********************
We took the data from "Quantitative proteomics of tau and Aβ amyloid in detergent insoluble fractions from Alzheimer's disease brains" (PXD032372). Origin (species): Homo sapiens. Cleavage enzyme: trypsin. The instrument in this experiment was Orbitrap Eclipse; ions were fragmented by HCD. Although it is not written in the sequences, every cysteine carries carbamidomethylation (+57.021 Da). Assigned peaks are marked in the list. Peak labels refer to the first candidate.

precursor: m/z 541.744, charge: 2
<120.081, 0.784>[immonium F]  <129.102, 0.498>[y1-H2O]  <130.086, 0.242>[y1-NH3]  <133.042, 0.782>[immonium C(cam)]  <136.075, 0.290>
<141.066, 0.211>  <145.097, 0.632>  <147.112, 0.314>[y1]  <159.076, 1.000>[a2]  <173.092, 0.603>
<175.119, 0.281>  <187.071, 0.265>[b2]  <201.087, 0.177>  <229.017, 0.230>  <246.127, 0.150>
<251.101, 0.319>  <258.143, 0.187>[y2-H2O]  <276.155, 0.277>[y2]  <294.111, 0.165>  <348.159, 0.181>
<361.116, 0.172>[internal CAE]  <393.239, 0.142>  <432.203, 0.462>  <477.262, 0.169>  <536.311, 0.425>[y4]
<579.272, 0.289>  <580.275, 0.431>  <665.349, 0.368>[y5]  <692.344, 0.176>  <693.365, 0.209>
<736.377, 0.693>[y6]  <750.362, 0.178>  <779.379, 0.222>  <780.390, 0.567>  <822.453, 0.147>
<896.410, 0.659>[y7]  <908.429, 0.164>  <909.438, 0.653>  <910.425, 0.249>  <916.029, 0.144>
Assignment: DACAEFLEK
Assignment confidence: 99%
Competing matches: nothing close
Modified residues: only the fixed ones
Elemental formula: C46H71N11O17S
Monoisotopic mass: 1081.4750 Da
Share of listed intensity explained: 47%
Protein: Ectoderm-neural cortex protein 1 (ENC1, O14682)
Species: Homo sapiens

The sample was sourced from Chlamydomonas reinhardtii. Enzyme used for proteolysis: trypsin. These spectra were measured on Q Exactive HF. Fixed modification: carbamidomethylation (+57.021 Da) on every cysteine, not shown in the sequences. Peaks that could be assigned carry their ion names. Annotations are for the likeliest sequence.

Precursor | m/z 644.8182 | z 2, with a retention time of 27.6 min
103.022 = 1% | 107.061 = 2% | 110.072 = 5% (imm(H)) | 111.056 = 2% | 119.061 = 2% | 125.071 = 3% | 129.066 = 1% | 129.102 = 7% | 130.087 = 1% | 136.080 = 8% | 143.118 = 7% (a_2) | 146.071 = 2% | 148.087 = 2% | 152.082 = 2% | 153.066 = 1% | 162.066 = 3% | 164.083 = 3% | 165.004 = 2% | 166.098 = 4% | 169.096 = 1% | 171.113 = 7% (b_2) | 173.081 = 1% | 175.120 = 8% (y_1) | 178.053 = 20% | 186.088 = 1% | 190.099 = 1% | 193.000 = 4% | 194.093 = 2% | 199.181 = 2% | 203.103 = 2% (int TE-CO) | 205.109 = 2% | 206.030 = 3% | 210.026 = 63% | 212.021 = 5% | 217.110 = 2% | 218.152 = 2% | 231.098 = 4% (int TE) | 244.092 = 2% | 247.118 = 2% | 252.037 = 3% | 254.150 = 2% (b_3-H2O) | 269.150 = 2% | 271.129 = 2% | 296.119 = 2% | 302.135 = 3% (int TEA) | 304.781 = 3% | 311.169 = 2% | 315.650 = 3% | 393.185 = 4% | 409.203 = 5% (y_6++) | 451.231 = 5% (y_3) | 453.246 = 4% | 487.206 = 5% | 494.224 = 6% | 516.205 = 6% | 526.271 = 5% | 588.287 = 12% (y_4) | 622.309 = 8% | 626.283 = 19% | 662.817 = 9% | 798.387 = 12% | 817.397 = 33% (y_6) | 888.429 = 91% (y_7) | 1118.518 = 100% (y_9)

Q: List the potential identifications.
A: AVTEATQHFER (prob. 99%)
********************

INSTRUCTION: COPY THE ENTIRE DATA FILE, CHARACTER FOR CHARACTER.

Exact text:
We took the data from "Quantitative proteomics of tau and Aβ amyloid in detergent insoluble fractions from Alzheimer's disease brains" (PXD032372). Origin (species): Homo sapiens. Cleavage enzyme: trypsin. The instrument in this experiment was Orbitrap Eclipse; ions were fragmented by HCD. Although it is not written in the sequences, every cysteine carries carbamidomethylation (+57.021 Da). Assigned peaks are marked in the list. Peak labels refer to the first candidate.

precursor: m/z 541.744, charge: 2
<120.081, 0.784>[immonium F]  <129.102, 0.498>[y1-H2O]  <130.086, 0.242>[y1-NH3]  <133.042, 0.782>[immonium C(cam)]  <136.075, 0.290>
<141.066, 0.211>  <145.097, 0.632>  <147.112, 0.314>[y1]  <159.076, 1.000>[a2]  <173.092, 0.603>
<175.119, 0.281>  <187.071, 0.265>[b2]  <201.087, 0.177>  <229.017, 0.230>  <246.127, 0.150>
<251.101, 0.319>  <258.143, 0.187>[y2-H2O]  <276.155, 0.277>[y2]  <294.111, 0.165>  <348.159, 0.181>
<361.116, 0.172>[internal CAE]  <393.239, 0.142>  <432.203, 0.462>  <477.262, 0.169>  <536.311, 0.425>[y4]
<579.272, 0.289>  <580.275, 0.431>  <665.349, 0.368>[y5]  <692.344, 0.176>  <693.365, 0.209>
<736.377, 0.693>[y6]  <750.362, 0.178>  <779.379, 0.222>  <780.390, 0.567>  <822.453, 0.147>
<896.410, 0.659>[y7]  <908.429, 0.164>  <909.438, 0.653>  <910.425, 0.249>  <916.029, 0.144>
Assignment: DACAEFLEK
Assignment confidence: 99%
Competing matches: nothing close
Modified residues: only the fixed ones
Elemental formula: C46H71N11O17S
Monoisotopic mass: 1081.4750 Da
Share of listed intensity explained: 47%
Protein: Ectoderm-neural cortex protein 1 (ENC1, O14682)
Species: Homo sapiens

The sample was sourced from Chlamydomonas reinhardtii. Enzyme used for proteolysis: trypsin. These spectra were measured on Q Exactive HF. Fixed modification: carbamidomethylation (+57.021 Da) on every cysteine, not shown in the sequences. Peaks that could be assigned carry their ion names. Annotations are for the likeliest sequence.

Precursor | m/z 644.8182 | z 2, with a retention time of 27.6 min
103.022 = 1% | 107.061 = 2% | 110.072 = 5% (imm(H)) | 111.056 = 2% | 119.061 = 2% | 125.071 = 3% | 129.066 = 1% | 129.102 = 7% | 130.087 = 1% | 136.080 = 8% | 143.118 = 7% (a_2) | 146.071 = 2% | 148.087 = 2% | 152.082 = 2% | 153.066 = 1% | 162.066 = 3% | 164.083 = 3% | 165.004 = 2% | 166.098 = 4% | 169.096 = 1% | 171.113 = 7% (b_2) | 173.081 = 1% | 175.120 = 8% (y_1) | 178.053 = 20% | 186.088 = 1% | 190.099 = 1% | 193.000 = 4% | 194.093 = 2% | 199.181 = 2% | 203.103 = 2% (int TE-CO) | 205.109 = 2% | 206.030 = 3% | 210.026 = 63% | 212.021 = 5% | 217.110 = 2% | 218.152 = 2% | 231.098 = 4% (int TE) | 244.092 = 2% | 247.118 = 2% | 252.037 = 3% | 254.150 = 2% (b_3-H2O) | 269.150 = 2% | 271.129 = 2% | 296.119 = 2% | 302.135 = 3% (int TEA) | 304.781 = 3% | 311.169 = 2% | 315.650 = 3% | 393.185 = 4% | 409.203 = 5% (y_6++) | 451.231 = 5% (y_3) | 453.246 = 4% | 487.206 = 5% | 494.224 = 6% | 516.205 = 6% | 526.271 = 5% | 588.287 = 12% (y_4) | 622.309 = 8% | 626.283 = 19% | 662.817 = 9% | 798.387 = 12% | 817.397 = 33% (y_6) | 888.429 = 91% (y_7) | 1118.518 = 100% (y_9)

Q: List the potential identifications.
A: AVTEATQHFER (prob. 99%)